A WORLD TO
where you can share your trips
At the end of November 2016, I went to Valencia for 3 days for a congress. Although I didn't have much time to visit the city, I could
take a guided tour of the historic centre and a night walk in the area of the City of Arts and Sciences. This first approach was a pleasant surprise
that made it clear that I have to return soon to get to know the city and its surroundings better.
Getting There & Around
We went to Valencia by train from Barcelona, with the Euromed line. The journey, from Sants station in Barcelona to Joaquin Sorolla station in Valencia,
with stops in Tarragona and Castellon, takes between 3 and 3.5 hours. The seats are very comfortable and spacious, leaving plenty of space to stretch your
legs. Luggage can be placed on a shelf above the seats or in the compartments between the cars.
Where to Stay & Eat
We stayed at the Hotel AC Valencia (Marriott), a 4-star hotel with all the comforts of its category: well-kept rooms with minibar and desk,
bathroom with a large bathtub, and a good breakfast buffet. Located at the confluence of Calle Menorca and Avenida de Francia, it is a five minute
walk from the City of Arts and Sciences.
Most of the meals were organized by the congress at the university, but we did have dinner a couple of days in some restaurants:
Located near our hotel and the City of Arts and Sciences, we really liked this restaurant, especially for the quality of the food, which was delicious.
Although the prices on the menu were somewhat expensive, there were night menus at a good price (although drinks were not included) with original and
In the heart of the historical centre, in Cavallers street near the Plaza de la Virgen, it also offered night menus and the food was quite good
(although not as good as in the previous one). However, they were very slow and we had problems to pay separately.
What to See & Do
Despite the limited time we had, we could discover some of the main hidden treasures in the historical center of the city, as well as take a tour around
the well-known City of Arts and Sciences.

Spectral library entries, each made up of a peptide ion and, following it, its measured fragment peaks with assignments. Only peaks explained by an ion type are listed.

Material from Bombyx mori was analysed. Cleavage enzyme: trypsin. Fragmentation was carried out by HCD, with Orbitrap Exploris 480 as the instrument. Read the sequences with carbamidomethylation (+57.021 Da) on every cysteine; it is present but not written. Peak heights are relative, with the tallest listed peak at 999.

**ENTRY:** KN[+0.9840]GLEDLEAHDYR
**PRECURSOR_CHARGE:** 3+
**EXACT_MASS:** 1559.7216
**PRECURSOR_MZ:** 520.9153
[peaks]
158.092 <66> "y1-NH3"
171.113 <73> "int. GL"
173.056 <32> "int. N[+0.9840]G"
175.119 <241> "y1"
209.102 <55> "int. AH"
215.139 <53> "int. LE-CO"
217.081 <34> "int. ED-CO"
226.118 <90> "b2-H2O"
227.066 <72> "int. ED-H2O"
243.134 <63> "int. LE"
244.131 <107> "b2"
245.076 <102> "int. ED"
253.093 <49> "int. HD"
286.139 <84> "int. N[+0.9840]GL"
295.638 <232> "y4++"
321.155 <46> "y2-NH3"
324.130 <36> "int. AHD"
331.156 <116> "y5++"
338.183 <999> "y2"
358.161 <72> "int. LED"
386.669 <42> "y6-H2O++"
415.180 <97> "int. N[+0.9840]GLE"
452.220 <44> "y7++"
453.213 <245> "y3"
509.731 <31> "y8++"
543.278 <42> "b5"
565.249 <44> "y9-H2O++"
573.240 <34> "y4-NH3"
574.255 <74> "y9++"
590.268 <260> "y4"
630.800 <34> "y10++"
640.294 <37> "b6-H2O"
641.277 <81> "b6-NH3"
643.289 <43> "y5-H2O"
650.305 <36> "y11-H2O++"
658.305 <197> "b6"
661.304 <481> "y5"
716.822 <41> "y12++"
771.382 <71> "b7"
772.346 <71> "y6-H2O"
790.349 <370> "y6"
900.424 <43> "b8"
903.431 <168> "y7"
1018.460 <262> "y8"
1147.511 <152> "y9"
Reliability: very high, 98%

CITY OF ARTS AND SCIENCES
- City of Arts and Sciences
This modern and mastodontic work of architecture is a world famous symbol of the city of Valencia. Built by the architect Santiago Calatrava, the
complex has unmistakable touches of his style, such as the domes of the buildings or the bridge. The buildings house spaces dedicated to scientific
and cultural dissemination: the Hemisfèric, which contains a cinema and IMAX; the Príncipe Felipe Science Museum; the Reina Sofía Palace of Arts;
the Oceanogràfic (the largest aquarium in Europe); the Umbracle, an elongated semi-covered space full of palm trees, or the Agora events building.
The visit at night is even more aesthetic than during the day, as the lighting of the buildings and fountains creates a funny game of light and shadows
over the water.
- Plaza del Mercado (Market Square)
A small triangular-shaped square, which today barely resembles a square and gets lost in the alleys. A place where diverse functions were developed
throughout history (public executions, bullfights, markets, or a place where parents went to look for work for their children), today it is surrounded
by three important buildings from different historical moments: the famous Lonja, the Church of the Santos Juanes and the Central Market.
- Church of the Santos Juanes
Gothic in origin, it suffered several fires and the Baroque reconstructions give it its definitive appearance. Its clock tower is crowned by a weather
vane called "Pardal de Sant Joan" ("Saint John's Bird").
- Llotja de la Seda
One of the most important historical monuments in the city, this 15th century building has been declared a World Heritage Site by UNESCO.
The detailed sculptures in the portico represent in detail the capital sins, and had an educational function at the time, to show good and evil to the people.
Also noteworthy are the battlements and the curious gargoyles, one of which is shaped like a woman with her hands on her genitals and indicates the direction